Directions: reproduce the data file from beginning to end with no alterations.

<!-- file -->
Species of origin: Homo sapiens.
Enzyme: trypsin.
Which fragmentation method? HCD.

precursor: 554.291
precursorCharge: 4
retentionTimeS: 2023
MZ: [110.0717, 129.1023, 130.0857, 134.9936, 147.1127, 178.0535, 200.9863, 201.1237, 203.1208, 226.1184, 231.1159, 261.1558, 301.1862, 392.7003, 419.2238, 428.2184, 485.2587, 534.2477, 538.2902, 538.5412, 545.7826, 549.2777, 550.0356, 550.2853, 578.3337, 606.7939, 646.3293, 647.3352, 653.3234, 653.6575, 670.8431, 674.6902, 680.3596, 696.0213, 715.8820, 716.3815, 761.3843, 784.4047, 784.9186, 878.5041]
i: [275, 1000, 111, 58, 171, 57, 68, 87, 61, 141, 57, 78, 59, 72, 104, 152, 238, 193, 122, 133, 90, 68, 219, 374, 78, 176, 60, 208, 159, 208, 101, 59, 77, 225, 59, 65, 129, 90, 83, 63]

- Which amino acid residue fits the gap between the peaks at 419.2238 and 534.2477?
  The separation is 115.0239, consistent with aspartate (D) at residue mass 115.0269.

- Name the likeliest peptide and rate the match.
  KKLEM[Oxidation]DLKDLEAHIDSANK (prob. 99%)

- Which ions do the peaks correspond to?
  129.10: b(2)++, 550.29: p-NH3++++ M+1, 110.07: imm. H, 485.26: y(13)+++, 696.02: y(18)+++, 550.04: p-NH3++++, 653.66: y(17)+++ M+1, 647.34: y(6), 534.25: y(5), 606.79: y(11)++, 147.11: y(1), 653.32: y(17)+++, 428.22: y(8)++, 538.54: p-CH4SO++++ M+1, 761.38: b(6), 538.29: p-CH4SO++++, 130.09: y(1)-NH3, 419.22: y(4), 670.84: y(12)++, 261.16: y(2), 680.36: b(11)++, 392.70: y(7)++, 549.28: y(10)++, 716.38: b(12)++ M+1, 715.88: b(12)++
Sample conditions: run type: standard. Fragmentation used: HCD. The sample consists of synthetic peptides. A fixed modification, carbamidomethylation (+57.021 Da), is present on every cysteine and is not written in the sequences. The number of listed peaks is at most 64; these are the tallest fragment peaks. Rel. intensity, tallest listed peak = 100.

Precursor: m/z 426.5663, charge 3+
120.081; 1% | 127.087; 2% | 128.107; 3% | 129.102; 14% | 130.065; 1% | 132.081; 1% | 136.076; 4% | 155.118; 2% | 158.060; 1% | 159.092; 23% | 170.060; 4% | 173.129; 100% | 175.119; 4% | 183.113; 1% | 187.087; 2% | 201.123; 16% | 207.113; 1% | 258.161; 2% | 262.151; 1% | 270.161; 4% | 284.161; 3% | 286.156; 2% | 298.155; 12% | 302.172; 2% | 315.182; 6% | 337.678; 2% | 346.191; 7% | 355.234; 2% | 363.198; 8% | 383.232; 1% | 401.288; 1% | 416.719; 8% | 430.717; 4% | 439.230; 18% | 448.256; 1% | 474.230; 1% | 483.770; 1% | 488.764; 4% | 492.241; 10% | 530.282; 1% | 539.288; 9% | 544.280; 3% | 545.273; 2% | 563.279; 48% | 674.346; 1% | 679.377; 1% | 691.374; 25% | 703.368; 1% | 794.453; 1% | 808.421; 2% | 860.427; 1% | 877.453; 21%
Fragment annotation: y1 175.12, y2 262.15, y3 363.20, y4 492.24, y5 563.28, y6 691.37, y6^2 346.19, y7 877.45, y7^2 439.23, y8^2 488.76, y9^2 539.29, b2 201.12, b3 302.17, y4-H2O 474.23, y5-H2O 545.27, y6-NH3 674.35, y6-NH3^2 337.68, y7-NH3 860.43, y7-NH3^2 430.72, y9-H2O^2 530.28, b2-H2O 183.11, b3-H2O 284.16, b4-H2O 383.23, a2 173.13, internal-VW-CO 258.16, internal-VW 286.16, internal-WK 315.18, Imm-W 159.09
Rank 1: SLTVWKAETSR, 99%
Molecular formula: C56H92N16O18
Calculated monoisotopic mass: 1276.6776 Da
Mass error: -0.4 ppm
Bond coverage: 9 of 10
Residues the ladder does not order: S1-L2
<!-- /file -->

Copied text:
Species of origin: Homo sapiens.
Enzyme: trypsin.
Which fragmentation method? HCD.

precursor: 554.291
precursorCharge: 4
retentionTimeS: 2023
MZ: [110.0717, 129.1023, 130.0857, 134.9936, 147.1127, 178.0535, 200.9863, 201.1237, 203.1208, 226.1184, 231.1159, 261.1558, 301.1862, 392.7003, 419.2238, 428.2184, 485.2587, 534.2477, 538.2902, 538.5412, 545.7826, 549.2777, 550.0356, 550.2853, 578.3337, 606.7939, 646.3293, 647.3352, 653.3234, 653.6575, 670.8431, 674.6902, 680.3596, 696.0213, 715.8820, 716.3815, 761.3843, 784.4047, 784.9186, 878.5041]
i: [275, 1000, 111, 58, 171, 57, 68, 87, 61, 141, 57, 78, 59, 72, 104, 152, 238, 193, 122, 133, 90, 68, 219, 374, 78, 176, 60, 208, 159, 208, 101, 59, 77, 225, 59, 65, 129, 90, 83, 63]

- Which amino acid residue fits the gap between the peaks at 419.2238 and 534.2477?
  The separation is 115.0239, consistent with aspartate (D) at residue mass 115.0269.

- Name the likeliest peptide and rate the match.
  KKLEM[Oxidation]DLKDLEAHIDSANK (prob. 99%)

- Which ions do the peaks correspond to?
  129.10: b(2)++, 550.29: p-NH3++++ M+1, 110.07: imm. H, 485.26: y(13)+++, 696.02: y(18)+++, 550.04: p-NH3++++, 653.66: y(17)+++ M+1, 647.34: y(6), 534.25: y(5), 606.79: y(11)++, 147.11: y(1), 653.32: y(17)+++, 428.22: y(8)++, 538.54: p-CH4SO++++ M+1, 761.38: b(6), 538.29: p-CH4SO++++, 130.09: y(1)-NH3, 419.22: y(4), 670.84: y(12)++, 261.16: y(2), 680.36: b(11)++, 392.70: y(7)++, 549.28: y(10)++, 716.38: b(12)++ M+1, 715.88: b(12)++
Sample conditions: run type: standard. Fragmentation used: HCD. The sample consists of synthetic peptides. A fixed modification, carbamidomethylation (+57.021 Da), is present on every cysteine and is not written in the sequences. The number of listed peaks is at most 64; these are the tallest fragment peaks. Rel. intensity, tallest listed peak = 100.

Precursor: m/z 426.5663, charge 3+
120.081; 1% | 127.087; 2% | 128.107; 3% | 129.102; 14% | 130.065; 1% | 132.081; 1% | 136.076; 4% | 155.118; 2% | 158.060; 1% | 159.092; 23% | 170.060; 4% | 173.129; 100% | 175.119; 4% | 183.113; 1% | 187.087; 2% | 201.123; 16% | 207.113; 1% | 258.161; 2% | 262.151; 1% | 270.161; 4% | 284.161; 3% | 286.156; 2% | 298.155; 12% | 302.172; 2% | 315.182; 6% | 337.678; 2% | 346.191; 7% | 355.234; 2% | 363.198; 8% | 383.232; 1% | 401.288; 1% | 416.719; 8% | 430.717; 4% | 439.230; 18% | 448.256; 1% | 474.230; 1% | 483.770; 1% | 488.764; 4% | 492.241; 10% | 530.282; 1% | 539.288; 9% | 544.280; 3% | 545.273; 2% | 563.279; 48% | 674.346; 1% | 679.377; 1% | 691.374; 25% | 703.368; 1% | 794.453; 1% | 808.421; 2% | 860.427; 1% | 877.453; 21%
Fragment annotation: y1 175.12, y2 262.15, y3 363.20, y4 492.24, y5 563.28, y6 691.37, y6^2 346.19, y7 877.45, y7^2 439.23, y8^2 488.76, y9^2 539.29, b2 201.12, b3 302.17, y4-H2O 474.23, y5-H2O 545.27, y6-NH3 674.35, y6-NH3^2 337.68, y7-NH3 860.43, y7-NH3^2 430.72, y9-H2O^2 530.28, b2-H2O 183.11, b3-H2O 284.16, b4-H2O 383.23, a2 173.13, internal-VW-CO 258.16, internal-VW 286.16, internal-WK 315.18, Imm-W 159.09
Rank 1: SLTVWKAETSR, 99%
Molecular formula: C56H92N16O18
Calculated monoisotopic mass: 1276.6776 Da
Mass error: -0.4 ppm
Bond coverage: 9 of 10
Residues the ladder does not order: S1-L2